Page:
Counterpoint: Why not Verizon?

Don't be a moron, Dan. Apple's not about to walk out on AT&T.

Apple ditch AT&T for Verizon? You gotta be nuts, Moren.

Look, I’ll be honest. The biggest reason I don’t want Verizon to team up with Apple? I’m worried Apple will put that “Can you hear me now?” guy in an ad with Justin Long and John Hodgman. I’m not sure my poor, frail heart can take that.

But seriously, folks: Verizon and Apple? It’s about as likely as Bruce Willis and Cybill Shepherd teaming up for a Moonlighting reunion.

We’ve now reached the aphorism segment of the rebuttal, for which I’ll toss out the old chestnut about not changing horses midstream. Apple and AT&T have been partners for two years now, and while that might not exactly be considered “a long-term relationship” in the worlds of business and technology, it’s worth remembering that they’ve released two models of the iPhone together. Even if Apple were going to toss that aside, it wouldn't do so lightly. Someone needs to think of the children, after all.

Verizon’s certainly a likely partner enough. It’s not as though Apple’s going to jump ship for T-Mobile or Sprint, neither of which can match the heft of Verizon or AT&T. But even though Verizon may brag about its amazing network, AT&T still has 78 million subscribers—certainly nothing to sneeze at.

While the technology hurdles are not impossible to overcome, the chances that Apple’s going to make a CDMA-based version of the iPhone go by the names of “Slim” and “None.” An LTE phone for the forthcoming 4G network is a possibility since it'll be GSM-compatible, but given how recently most of the providers finished rolling out their 3G networks, it’s going to be a while before the 4G networks reach anywhere near the same level of market saturation.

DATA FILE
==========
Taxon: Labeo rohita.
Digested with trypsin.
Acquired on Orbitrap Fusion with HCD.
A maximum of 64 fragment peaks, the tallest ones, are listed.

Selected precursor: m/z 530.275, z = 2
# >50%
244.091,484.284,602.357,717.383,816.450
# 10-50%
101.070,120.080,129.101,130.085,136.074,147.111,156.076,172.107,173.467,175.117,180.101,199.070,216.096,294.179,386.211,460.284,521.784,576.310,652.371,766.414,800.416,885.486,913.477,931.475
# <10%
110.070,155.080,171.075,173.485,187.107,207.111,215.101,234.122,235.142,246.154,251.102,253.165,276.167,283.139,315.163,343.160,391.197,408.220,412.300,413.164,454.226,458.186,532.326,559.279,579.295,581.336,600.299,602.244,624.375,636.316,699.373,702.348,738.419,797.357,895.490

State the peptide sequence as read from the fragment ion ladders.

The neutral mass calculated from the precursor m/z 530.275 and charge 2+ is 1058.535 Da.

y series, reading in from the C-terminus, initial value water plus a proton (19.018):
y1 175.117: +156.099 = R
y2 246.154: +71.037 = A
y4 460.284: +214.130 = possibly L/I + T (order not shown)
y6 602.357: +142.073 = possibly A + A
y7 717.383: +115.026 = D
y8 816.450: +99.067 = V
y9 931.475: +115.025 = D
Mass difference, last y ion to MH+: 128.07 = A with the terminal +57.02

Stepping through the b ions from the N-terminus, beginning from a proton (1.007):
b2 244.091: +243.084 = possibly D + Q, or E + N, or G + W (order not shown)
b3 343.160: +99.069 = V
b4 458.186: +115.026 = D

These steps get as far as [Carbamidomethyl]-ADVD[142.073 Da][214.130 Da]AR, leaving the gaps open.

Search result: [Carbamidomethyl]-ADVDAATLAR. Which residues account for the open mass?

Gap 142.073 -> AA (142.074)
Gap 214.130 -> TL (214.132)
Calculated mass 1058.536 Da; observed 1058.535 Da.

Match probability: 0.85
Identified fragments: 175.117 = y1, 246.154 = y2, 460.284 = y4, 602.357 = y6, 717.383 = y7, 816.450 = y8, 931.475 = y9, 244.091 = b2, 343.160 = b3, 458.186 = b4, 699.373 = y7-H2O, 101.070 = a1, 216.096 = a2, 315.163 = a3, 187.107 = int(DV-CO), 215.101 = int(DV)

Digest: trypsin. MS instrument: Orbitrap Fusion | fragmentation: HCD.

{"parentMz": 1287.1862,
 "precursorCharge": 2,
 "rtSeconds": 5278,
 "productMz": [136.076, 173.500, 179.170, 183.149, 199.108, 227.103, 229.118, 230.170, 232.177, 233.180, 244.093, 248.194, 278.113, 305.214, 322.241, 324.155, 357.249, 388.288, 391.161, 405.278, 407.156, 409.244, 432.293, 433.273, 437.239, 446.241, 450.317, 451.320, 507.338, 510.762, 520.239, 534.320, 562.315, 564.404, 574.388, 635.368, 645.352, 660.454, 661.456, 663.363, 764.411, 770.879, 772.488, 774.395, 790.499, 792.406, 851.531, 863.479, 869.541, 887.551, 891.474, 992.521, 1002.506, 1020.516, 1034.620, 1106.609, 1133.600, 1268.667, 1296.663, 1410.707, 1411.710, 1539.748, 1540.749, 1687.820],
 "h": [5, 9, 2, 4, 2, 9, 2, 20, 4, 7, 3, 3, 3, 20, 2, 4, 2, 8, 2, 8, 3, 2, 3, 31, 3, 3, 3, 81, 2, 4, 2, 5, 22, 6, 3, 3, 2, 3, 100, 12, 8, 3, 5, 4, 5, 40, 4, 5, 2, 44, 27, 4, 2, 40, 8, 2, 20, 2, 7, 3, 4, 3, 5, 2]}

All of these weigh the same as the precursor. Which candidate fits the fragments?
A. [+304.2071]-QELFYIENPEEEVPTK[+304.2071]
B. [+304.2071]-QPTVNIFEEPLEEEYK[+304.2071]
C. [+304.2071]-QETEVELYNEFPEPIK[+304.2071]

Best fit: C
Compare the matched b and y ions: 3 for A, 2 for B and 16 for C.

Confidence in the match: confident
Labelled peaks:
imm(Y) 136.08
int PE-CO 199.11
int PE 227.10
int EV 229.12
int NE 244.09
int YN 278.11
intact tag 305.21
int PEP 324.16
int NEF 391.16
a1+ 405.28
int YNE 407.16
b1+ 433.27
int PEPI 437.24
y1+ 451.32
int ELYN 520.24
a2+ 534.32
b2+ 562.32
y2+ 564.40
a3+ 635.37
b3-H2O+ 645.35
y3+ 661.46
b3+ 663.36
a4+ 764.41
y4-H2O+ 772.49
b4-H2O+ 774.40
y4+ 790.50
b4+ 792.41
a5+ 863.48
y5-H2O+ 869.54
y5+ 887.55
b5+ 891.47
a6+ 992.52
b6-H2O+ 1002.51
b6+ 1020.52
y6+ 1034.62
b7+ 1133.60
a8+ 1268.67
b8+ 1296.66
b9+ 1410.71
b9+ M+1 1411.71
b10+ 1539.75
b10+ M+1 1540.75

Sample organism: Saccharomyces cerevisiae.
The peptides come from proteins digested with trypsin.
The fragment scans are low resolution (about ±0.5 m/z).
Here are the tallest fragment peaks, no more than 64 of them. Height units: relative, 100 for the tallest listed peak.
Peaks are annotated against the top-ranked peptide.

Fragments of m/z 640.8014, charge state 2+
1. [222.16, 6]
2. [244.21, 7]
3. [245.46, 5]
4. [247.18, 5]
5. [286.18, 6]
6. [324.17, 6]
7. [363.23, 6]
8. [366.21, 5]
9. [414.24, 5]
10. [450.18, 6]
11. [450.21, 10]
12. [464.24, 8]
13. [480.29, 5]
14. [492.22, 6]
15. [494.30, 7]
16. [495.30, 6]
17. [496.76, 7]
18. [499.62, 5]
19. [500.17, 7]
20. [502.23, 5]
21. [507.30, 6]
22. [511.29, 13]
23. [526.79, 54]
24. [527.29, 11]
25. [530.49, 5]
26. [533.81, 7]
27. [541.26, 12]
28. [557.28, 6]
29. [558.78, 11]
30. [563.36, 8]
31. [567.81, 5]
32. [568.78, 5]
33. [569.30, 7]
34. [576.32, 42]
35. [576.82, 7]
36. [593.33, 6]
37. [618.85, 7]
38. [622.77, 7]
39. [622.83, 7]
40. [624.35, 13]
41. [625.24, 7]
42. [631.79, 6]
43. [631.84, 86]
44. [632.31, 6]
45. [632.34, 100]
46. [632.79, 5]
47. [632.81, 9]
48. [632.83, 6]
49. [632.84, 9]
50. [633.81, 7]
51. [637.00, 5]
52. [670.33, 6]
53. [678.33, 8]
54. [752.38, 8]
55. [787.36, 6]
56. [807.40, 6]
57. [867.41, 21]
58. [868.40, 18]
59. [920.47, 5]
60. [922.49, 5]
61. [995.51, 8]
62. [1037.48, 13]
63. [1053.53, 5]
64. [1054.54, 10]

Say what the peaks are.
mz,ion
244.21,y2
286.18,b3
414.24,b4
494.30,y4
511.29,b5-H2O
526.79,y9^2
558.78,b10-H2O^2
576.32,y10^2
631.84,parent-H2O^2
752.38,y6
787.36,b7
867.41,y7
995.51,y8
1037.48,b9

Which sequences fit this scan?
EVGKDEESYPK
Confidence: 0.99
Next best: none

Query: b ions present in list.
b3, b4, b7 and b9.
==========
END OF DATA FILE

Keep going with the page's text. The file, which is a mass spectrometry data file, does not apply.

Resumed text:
Why not two separate models? It just doesn’t seem like Apple’s modus operandi. For one thing, two models means extra expenses for the company: two sets of manufacturing, dual infrastructure requirements, multiple customer support personnel and training. For another, compared to GSM-based technologies, which is in use in most countries around the world, the CDMA standard exists in very few places outside of the U.S. Besides, there’s the matter of philosophy: Apple is all about limiting choices—it doesn’t want the customer to have to think about EV-DO versus HSPA, or which provider they need to get a contract with: Apple just wants them to buy an iPhone and be done.

Verizon, of course, would desperately like to be offering some sort of handset that would give the iPhone a run for its money. The company made forays into the touchscreen space with the LG Voyager and the BlackBerry Storm, but try as the provider might, nothing has quite managed to compete with the iPhone’s ease-of-use, broad application platform, and sleek design. Verizon’s shown itself willing to play the field with anybody, too: a report in Tuesday’s Wall Street Journal suggests that the company is also courting Microsoft to partner for an as-yet unannounced phone product. That might not sit well with Apple, given that the company enjoys being the center of attention.

The more likely explanation for the Verizon and Apple talks, as some have suggested, is to give Apple some leverage against AT&T. When Apple discontinued the original iPhone in favor of the iPhone 3G, the company gave up most of the concessions it’d wrung out of AT&T—such as a cut of subscriber revenues—in return for the wireless provider subsidizing the phone’s price. That lower cost helped propel the iPhone 3G into its widespread popularity; if Apple could cut that price further, or keep it steady and get its subscriber cut back, that’d make things that much sweeter for the company.

But Apple's only likely to talk AT&T into those terms if it’s got a substantial bargaining chip, in this case a reasonable rival to turn to in lieu of AT&T. And in the current circumstances, Verizon is a prime candidate. But actually making a deal with Verizon isn't what Apple's after: it just wants to bluff AT&T into folding its hand.